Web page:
Struggling To Stay Alive, Avid Has A Fire Sale

By James DeRuvo (doddleNEWS)

Gee, it seems like it wasn’t all that long ago that the word Avid was synonymous with editing. The very word “Avid” was almost like “Kleenex, “Q-Tip” and “Xerox,” brand names that became descriptive of what they did. Then the personal computer came along and video editing went mainstream.  And the more powerful they got, the easier it became for editors to cut movies on them.

Suddenly, Avid became an albatross.  Seeking to evolve, Avid tried to diversify with purchases of M-Audio and, ironically, Pinnacle studios which had its own PC editor along with several video capture hardware solutions.  But, like Kodak before it, Avid is struggling a ticking clock of extinction.  And so, like Kodak before it, Avid had a fire sale of assets.

It’s been pretty clear for some time that Avid’s attempts at seeking a beachhead in the consumer world were failing.  It’s too bad, because both M-Audio and Pinnacle make some pretty good consumer and prosumer level gadgets for filmmaking.  But at the end of the day, Avid’s bean counters didn’t like the math and realized their best bet was to sell them both off.  And today, the deals closed on both properties.  M-Audio, maker of consumer level microphones, audio controllers, audio IO devices, and speakers, has been snatched up by inMusic, while Pinnacle Systems will go to consumer computer software giant Corel.

Both deals are worth a combined $17 million dollars, a move which looks to save Avid more than $80 million a year, even though they’ll lose almost $100 million in income in the process.  But according to industry experts, the margins that Avid was enjoying were substantially lower than expected.

Most of that savings will come from payroll, as Avid’s total employee count will drop to about 1,500.  The sad part of this is that while some of Avid’s more than 350 affected employees will be kept and transferred to their new overlords, a large majority of them will be let go over time as manufacturing plants will be closed and operations are shifted.

Avid expects that now this experiment in consumerism has been concluded, that their focus on their “media enterprise” division – which includes mostly hardware for broadcasters and news organizations – and that they will be back to an 8-10 point growth curve in the years to come, along with 2 to 3 percent growth amongst the “post production and professional” market. Frankly, I think that’s a bit unrealistic.  Seriously.  Does ANYONE still use Avid anymore in filmmaking or television? (Editor’s note: Major films and TV shows do, but Final Cut Pro and now Adobe Premiere Pro have eaten into its marketshare.) Maybe I’m barking up the wrong tree here, but I haven’t seen an Avid machine being used for nearly a decade.  Maybe it’s true for news, weather and sports, but can you really keep a corporation alive in that segment?  Especially with budding TV stations popping up, thanks to low cost equipment and live streaming video?

I think that in due course, Avid’s going to be seeing the same story all over again.   And before long, it’ll be a footnote in the history of video editing.  Then again, the way things are going, that may be true for a lot of the big boys.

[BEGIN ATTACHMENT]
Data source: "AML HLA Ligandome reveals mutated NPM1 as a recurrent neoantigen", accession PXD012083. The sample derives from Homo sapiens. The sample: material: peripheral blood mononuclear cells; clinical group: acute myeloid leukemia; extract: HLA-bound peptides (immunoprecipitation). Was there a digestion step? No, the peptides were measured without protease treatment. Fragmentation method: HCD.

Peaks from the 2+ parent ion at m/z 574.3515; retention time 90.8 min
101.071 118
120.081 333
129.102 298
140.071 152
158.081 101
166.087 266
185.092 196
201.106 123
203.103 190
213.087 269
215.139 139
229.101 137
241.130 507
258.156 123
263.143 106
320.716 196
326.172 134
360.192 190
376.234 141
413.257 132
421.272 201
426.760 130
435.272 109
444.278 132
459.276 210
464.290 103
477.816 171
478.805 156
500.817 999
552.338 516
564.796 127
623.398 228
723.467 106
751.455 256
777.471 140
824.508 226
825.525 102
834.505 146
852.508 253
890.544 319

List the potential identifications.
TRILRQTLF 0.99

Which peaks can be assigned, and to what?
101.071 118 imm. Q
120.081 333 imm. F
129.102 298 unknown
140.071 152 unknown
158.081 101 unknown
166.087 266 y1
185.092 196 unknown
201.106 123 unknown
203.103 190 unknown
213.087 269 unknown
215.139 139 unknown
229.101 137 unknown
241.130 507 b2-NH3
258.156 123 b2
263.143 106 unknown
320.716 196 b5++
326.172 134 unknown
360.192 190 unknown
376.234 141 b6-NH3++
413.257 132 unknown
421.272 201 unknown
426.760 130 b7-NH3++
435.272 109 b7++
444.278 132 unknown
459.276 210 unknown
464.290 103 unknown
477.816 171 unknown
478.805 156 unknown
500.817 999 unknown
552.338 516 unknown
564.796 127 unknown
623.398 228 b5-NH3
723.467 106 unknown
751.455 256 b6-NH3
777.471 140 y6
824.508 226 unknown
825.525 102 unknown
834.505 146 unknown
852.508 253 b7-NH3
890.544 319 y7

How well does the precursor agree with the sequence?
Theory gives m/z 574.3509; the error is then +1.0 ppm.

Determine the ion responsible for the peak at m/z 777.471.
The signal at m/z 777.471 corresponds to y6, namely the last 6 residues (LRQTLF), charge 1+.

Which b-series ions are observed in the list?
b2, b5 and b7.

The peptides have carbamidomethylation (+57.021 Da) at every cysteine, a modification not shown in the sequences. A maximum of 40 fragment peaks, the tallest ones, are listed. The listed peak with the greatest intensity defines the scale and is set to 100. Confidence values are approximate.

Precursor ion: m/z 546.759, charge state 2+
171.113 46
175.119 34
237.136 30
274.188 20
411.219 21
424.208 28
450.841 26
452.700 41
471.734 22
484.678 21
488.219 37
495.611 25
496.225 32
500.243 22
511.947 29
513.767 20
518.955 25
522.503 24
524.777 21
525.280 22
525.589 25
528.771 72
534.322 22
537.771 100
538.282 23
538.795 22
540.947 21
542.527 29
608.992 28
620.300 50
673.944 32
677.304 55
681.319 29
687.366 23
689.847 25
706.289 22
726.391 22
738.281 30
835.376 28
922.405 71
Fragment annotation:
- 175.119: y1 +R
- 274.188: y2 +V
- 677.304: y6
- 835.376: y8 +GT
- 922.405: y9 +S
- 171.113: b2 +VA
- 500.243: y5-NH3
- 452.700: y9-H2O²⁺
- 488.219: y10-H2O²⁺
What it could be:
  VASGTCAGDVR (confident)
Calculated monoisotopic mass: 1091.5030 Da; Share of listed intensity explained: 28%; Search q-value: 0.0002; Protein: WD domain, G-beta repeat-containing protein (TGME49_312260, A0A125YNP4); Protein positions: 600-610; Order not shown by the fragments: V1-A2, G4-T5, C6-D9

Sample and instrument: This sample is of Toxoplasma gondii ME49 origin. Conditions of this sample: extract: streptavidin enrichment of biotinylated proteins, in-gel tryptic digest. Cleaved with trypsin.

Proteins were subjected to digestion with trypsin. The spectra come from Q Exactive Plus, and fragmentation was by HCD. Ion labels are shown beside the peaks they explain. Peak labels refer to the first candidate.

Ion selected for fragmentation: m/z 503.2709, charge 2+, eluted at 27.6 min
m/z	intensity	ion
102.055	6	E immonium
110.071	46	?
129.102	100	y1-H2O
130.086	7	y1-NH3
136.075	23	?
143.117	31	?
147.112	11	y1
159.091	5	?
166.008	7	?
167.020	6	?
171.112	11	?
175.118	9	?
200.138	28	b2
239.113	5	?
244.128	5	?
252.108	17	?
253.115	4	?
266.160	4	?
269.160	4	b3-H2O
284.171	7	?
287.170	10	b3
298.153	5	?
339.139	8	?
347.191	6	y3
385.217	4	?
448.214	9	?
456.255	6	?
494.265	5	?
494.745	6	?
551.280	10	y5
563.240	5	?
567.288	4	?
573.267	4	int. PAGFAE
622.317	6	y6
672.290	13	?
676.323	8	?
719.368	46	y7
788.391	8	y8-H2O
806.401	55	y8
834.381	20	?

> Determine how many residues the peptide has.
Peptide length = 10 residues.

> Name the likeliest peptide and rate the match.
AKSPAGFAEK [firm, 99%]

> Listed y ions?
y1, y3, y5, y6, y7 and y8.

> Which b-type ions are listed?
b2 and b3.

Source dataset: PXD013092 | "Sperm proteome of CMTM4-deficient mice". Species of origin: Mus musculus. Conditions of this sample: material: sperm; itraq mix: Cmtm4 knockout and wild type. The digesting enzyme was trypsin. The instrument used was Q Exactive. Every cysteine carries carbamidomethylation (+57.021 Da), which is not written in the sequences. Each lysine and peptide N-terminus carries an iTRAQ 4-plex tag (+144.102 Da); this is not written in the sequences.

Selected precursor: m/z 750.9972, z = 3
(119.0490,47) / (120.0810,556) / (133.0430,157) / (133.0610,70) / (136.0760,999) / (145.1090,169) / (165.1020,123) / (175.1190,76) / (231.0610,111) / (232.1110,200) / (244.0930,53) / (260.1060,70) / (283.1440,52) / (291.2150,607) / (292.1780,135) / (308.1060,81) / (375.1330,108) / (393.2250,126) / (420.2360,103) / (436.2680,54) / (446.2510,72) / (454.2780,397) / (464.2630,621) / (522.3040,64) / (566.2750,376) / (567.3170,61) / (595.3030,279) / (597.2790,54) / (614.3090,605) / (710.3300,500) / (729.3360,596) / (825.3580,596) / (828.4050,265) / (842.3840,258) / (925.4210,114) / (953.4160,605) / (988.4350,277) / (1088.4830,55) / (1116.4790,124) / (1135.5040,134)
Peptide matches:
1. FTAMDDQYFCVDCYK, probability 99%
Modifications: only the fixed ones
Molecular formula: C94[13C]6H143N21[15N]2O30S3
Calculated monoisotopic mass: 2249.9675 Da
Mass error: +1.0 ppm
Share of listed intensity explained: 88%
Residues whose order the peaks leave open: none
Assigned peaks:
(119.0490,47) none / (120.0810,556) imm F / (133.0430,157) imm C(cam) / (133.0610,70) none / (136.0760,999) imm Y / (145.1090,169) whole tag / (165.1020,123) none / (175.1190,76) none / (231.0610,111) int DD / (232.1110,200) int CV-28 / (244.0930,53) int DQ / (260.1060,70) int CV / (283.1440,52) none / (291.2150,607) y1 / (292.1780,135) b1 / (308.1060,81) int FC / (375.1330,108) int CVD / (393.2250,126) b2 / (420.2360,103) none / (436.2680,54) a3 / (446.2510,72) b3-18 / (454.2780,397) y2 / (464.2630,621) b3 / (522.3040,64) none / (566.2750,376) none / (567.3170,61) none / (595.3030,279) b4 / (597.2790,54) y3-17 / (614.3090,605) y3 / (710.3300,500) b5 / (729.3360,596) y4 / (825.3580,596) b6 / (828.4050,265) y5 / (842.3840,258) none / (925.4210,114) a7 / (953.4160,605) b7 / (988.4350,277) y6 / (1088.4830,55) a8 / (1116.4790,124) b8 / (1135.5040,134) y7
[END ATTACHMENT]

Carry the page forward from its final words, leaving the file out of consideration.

Source: Studio Daily

About James DeRuvo

James has a multi-faceted career that spans radio, film and publishing. A writer about the technology in the video industry for nearly 20 years, James is also an award winning film director, having garnered a Telly Award for his short film Searching for Inspiration. He's also worked as a producer of many talk radio programs in Los Angeles with topics ranging from entertainment to travel to technology.


  1. Barry Seybert says:

    Remember some of NAB’s largest booths 20 years ago: Ampex, RCA, Convergence, United Media, CMX.
    Companies come and go. Avid helped kill some of the above mentioned names.

    The circle of evolution in professional video will take it’s course.

  2. Trey Cook says:

    Mr. DeRuvo:

    Pardon me, I’m a little star-struck. I caught your short, “Searching for Inspiration,” and I for one don’t have to search any longer. I’ve found all the inspiration I need in your fine film making abilities. Didn’t you “garner a telly award” for this piece? Of course I discovered this intel in a way that was totally independent of your posting it right below this article. My favorite cuts in this work are the bowtie whip transitions with the whoosh sound effect! Brilliant, tasteful.

    Anyway touching on Avid, I think you said it best: “Seriously. Does ANYONE still use Avid anymore in filmmaking or television? (Editor’s note: Major films and TV shows do…)”. Oops, that kind of made you look stupid. Look, don’t go throwing an industry standard professional editing software under the bus just because you like Macs, or because you don’t like the workflow, or whatever your issue is. The software that an editor uses is just a tool. What makes a good editor is creativity, story-telling ability, experience, the gumption to be original. You may have not seen an “Avid Machine” in over a decade, because you could probably truthfully say… (now channeling Matt Foley) “I haven’t been to a post house; I don’t brush my teeth; and I don’t wipe properly.” Now whether or not you live in a van down by the river, I cannot say.

    The fact is most of film and television today is cut on Avid, Final Cut Pro, and Premiere Pro. But honestly, the majority of major motion pictures and TV shows are still cut on Avid. Stick to radio.

  3. Vincent Hogan says:

    “Maybe I’m barking up the wrong tree here, but I haven’t seen an Avid machine being used for nearly a decade. ”

    You are definitely barking up the wrong tree. You need to get out more.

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